Now that we've purchased something, everyone wants us to come look at their setup. Each vendor has their own specific style of clothing and we soon find out that if there is one thing we like from the vendors selection of about 35 items, chances are there are more things we like as well! Dana and I also find out that we have a similar style in clothes and often find ourselves trying on the same things!

Before we go home we spend a little time looking at other things the market vendors have for sale.



Even Christmas decorations!

Since the clothing department is on the second floor we also have a good view of the rest of the market from above.

At the end of our two and half hour shopping spree we have a total of six clothing articles and spent about 22 USD each. As we drive home we share with each other what we heard the Haitian people say about us. The funniest thing, we thought, was that they thought we were from the Dominican Republic. I guess seeing two North American girls bartering and shopping in the "Mache" (market) is rather uncommon and since we both had dark hair they decided we must be from the Dominican. We had to laugh when they tried to speak Spanish to us and it was even funnier to see their expressions when we replied in Creole! We really had a great time!


  1. Wow...the market seems BUSY! But it looks like a lot of fun!
    We bartered in South America this summer and found it to be really neat! But we forgot about it sometimes since we are not used to it!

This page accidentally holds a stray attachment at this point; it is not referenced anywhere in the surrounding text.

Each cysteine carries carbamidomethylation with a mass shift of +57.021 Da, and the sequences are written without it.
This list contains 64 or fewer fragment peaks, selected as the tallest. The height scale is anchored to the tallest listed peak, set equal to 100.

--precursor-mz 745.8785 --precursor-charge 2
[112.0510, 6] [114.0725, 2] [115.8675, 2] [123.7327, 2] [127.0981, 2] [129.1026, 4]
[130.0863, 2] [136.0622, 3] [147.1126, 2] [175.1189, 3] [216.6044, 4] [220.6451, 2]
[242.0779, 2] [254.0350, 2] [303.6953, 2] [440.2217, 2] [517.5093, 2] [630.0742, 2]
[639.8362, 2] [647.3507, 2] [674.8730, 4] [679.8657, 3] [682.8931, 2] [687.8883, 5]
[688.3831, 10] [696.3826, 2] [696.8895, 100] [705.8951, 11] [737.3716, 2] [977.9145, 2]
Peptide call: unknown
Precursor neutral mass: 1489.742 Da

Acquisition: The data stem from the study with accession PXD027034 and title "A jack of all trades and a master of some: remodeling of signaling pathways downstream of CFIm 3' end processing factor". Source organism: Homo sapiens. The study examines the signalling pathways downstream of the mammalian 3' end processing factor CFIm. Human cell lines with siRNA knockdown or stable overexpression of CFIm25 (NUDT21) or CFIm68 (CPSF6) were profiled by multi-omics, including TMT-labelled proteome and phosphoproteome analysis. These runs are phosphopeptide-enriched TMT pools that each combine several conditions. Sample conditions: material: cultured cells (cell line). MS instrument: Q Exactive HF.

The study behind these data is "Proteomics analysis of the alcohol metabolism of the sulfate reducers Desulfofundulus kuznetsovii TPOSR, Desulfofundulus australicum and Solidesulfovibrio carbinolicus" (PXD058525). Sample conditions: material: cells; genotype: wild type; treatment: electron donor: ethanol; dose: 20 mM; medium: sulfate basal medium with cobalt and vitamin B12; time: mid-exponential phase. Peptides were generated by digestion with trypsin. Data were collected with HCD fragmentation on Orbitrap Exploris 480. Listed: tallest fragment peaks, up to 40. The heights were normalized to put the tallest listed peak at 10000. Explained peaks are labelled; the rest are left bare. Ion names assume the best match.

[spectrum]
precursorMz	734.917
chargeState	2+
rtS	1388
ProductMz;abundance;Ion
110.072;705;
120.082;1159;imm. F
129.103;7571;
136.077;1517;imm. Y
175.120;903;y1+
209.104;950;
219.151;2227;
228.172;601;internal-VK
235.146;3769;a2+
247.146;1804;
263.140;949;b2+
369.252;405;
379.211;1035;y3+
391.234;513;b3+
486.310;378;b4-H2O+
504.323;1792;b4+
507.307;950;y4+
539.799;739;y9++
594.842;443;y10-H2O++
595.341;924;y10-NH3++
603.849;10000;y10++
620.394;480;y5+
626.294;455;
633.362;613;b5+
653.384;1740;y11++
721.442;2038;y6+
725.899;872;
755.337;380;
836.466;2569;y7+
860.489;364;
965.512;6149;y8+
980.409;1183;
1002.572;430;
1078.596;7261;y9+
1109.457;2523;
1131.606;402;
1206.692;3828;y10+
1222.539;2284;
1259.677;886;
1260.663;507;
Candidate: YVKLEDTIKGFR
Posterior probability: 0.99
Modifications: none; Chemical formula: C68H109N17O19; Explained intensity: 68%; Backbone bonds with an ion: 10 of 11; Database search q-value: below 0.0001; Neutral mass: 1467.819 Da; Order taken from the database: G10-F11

Love Henrietta :)

  2. :) Hi! This so reminds me of the markets in Uganda where I stayed for 3 months last year I was working in a orphanage. I found your blog because my husband Devin Roos is friends with Jason. I heard alot about you all from him, but when I found your blog I was so surprised! My sister Rebecca used to be your friend and I remember going to your house once. Do you remember that? :) Anyways I love reading your blog! Have a wonderful day! :)

    -Racheal (Elgersma) Roos

  3. Fun!!! Who says you need big fancy stores to have fun shopping with girl friends hey? Love to be a fly on the wall while you are bartering LOL!

    Love Ang

  4. Looking for the food court!

  5. You captured the whole scene perfectly with your photos and descriptions. It was such a blast! Seriously the best shopping i've ever done. Love you Will!

  6. sounds like fun! but I must admit you are probably two rather brave North Americans, to be out market bartering like that! It looks like you have lots of selection to choose from! Did you buy the red skirt? It's really cute! Thanks for sharing!

  7. Sounds great! Can't remember the last shopping I did... maybe when Esther comes over Xmas.

    I didn't know Devin Roos was married, is this the same Devin that worked for Ron? He seems too young!

    Talk to you later! Love Anita, Ron, Gemma and Carlye!

    We are looking forward to going back to BC at the end of Jan already!!!

  8. That's quite the mall. I was expecting something a lot different. It was great reading, I love your stories and pictures, but cannot imagine living like that.

  9. wow i just left there last week i actually went to the places in the pictures. i stayed ther for 9 weeks
    (:Deez Nutz Hoe:)